Lately, I'm interested in optimizing my LDL-P (keeping it under 1,000 particles) while keeping HDL in the mid-range. I'm also interested in keeping blood sugar level and avoiding spikes in glucose / triglycerides. I've just about got this figured out and where I want it.
In looking to avoid blood sugar spikes, I noticed green bananas have a particularly low glycemic index (and I actually kind of like the starchy taste / texture.) It looks like the glycemic index is lowered due to RS2 resistant starch. This seems like an easy hack, however, looking further into resistant starch, I came across these posts:
Resistant Starch (RS2, specifically) is mentioned to be anti-prebiotic, promoting insulin resistance and fat gain:
Resistant Starch is mentioned to increase yeast / candida overgrowth:
Adding resistant starch increased LDL-C alone over 200:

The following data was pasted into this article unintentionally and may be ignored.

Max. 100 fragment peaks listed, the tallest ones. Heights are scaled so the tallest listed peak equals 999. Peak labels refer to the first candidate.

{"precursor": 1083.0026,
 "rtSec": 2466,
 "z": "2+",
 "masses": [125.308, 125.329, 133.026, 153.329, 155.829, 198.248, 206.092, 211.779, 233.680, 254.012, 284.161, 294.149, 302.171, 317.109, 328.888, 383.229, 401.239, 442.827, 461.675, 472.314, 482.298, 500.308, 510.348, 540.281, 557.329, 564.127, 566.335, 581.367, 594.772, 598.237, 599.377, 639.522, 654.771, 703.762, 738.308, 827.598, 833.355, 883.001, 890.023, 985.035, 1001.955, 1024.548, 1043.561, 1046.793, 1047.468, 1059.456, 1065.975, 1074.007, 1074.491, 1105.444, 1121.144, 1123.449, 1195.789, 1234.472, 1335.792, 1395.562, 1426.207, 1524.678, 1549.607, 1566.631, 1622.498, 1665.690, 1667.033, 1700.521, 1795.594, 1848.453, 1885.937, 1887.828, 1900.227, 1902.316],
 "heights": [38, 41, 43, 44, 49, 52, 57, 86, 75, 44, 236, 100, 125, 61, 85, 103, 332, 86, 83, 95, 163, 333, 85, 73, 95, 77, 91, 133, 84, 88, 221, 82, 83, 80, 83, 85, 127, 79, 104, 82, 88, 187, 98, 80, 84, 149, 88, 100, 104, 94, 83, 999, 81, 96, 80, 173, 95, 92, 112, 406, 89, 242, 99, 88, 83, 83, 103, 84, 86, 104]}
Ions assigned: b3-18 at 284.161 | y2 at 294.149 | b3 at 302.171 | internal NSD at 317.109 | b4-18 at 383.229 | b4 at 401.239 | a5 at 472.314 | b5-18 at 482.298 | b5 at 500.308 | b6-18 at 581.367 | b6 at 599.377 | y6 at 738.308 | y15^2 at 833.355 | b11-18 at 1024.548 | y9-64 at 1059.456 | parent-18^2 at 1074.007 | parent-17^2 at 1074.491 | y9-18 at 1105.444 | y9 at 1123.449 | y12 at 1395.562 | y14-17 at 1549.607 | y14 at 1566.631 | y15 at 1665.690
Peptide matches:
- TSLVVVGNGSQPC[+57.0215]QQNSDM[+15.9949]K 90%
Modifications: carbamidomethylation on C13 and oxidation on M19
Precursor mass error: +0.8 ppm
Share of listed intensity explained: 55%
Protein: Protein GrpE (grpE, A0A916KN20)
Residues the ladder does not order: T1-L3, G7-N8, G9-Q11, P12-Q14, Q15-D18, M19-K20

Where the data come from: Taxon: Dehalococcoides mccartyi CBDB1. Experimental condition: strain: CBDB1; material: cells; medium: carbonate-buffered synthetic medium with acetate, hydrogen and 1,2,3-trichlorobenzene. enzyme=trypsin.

Adding a relatively small amount of resistant starch increased LDL-P to the highest recorded LDL-P of his life:
Adding a relatively small amount of resistant starch increased LDL-P to over 2,500 particles:
Adding a relatively small amount of resistant starch increased LDL-P to over 3,000 particles:
So, I'm wondering if green bananas are a worthwhile hack for lowering the glycemic index of this starchy fruit, or if I'm better off eating those ripe and sugary? Is RS2 specifically worth avoiding, or is there a difference between raw unripe green bananas and bob's redmill potato starch? Is RS1 or RS3 worth consuming, or is RS best left out of the diet? I'm also curious what the mechanism might be for resistant starch worsening LDL-P.